Puha and Pakeha

Lester Hall

$275.00 

This variant is currently sold out

 

  • Description
  • Artist Bio
  • This artwork is a prayer that we might remember to laugh at ourselves. When I was a child the song "Puha and Pakeha" was ubiquitous for some time. It was on TV and Radio constantly and the subject of much hilarity nation wide. They were simpler days I suppose. It seemed as though Maori and Pakeha were far more accepting of such subject matter. The song played alongside such other favorites as "My old mans a Dustman" and "Rambling Rose". I borrowed much of this scary woman from some kids comic somewhere and "Maorified" her and found a couple of tasty Whites to excite her. This naughty Maori lady is all done up with blue mud on her cheeks and looking at the delicious little Pakeha treats as if she was staring through some confectionery window! The teeth tell the story that somewhere behind the fun, horror lies. This work opens up the subject of cannibalism for conversation in our country where it is a taboo subject these days because of PC attempts to spiritualise it. Preciousness about such subjects is tedious and I find the casual and hilarious attitude about it some Maori still have a relief and a delight.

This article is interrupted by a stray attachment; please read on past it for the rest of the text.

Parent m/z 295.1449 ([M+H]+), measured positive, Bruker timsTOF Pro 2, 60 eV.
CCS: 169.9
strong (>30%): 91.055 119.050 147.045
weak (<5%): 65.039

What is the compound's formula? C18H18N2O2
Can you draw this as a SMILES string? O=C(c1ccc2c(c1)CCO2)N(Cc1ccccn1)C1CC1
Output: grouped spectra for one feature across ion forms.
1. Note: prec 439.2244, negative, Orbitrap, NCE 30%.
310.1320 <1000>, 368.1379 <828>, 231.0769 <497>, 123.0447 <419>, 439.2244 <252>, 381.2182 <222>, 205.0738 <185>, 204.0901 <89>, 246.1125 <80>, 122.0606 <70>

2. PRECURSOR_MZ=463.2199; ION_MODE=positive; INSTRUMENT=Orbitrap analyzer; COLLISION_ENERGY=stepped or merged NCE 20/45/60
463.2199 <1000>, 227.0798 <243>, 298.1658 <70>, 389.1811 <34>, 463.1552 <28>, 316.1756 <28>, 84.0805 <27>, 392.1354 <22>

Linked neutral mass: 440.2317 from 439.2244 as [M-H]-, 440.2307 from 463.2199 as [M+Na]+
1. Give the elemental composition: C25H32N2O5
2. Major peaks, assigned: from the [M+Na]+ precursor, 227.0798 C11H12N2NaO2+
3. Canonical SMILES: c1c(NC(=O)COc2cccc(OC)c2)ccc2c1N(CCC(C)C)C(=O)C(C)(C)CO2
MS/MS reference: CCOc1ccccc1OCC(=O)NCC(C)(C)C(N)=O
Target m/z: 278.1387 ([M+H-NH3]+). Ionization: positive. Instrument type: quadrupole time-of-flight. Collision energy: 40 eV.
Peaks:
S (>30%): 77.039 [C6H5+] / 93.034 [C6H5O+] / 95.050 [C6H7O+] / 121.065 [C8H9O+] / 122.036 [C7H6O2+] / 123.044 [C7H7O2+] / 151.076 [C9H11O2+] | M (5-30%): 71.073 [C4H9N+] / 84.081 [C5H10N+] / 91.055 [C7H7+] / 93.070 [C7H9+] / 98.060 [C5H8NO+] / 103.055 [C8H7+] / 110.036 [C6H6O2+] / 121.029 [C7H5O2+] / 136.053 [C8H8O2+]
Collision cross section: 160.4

Please allow 3-4 days for dispatch

    *Fine Art Print, Unlimited Edition. 

  • Lester was born in Wellington, New Zealand in 1956 and has been self supporting through his art for the last twenty years. He has painted and studied New Zealand history and Maori - European - Pacific centric artwork all of that time.

    My printed works are a collection of what the last 20 years of my life has taught me…not to mention what being brought up in White living rooms has given me.
    I could prattle on here about what art and where etc I have done but apart from saying that my Tapa paintings represent a bedding in for me of my status as a Pacific Islander stats about me hold little interest.


    I prefer in this context some specificity as to my nature and my drivers as the race relations commentary I make is often misconstrued as either White supremacist or Maori centric.

    I consider myself an outsider artist, social commentator first and my art is a vehicle for my thoughts and philosophies and aspirations for my country. My art is a conversation with myself and represents moving thought not static dogma. My prints are not numbered and I change them to reflect or emphasise my thoughts whenever I choose to.

Share this

Pin Post Plus

Similar Products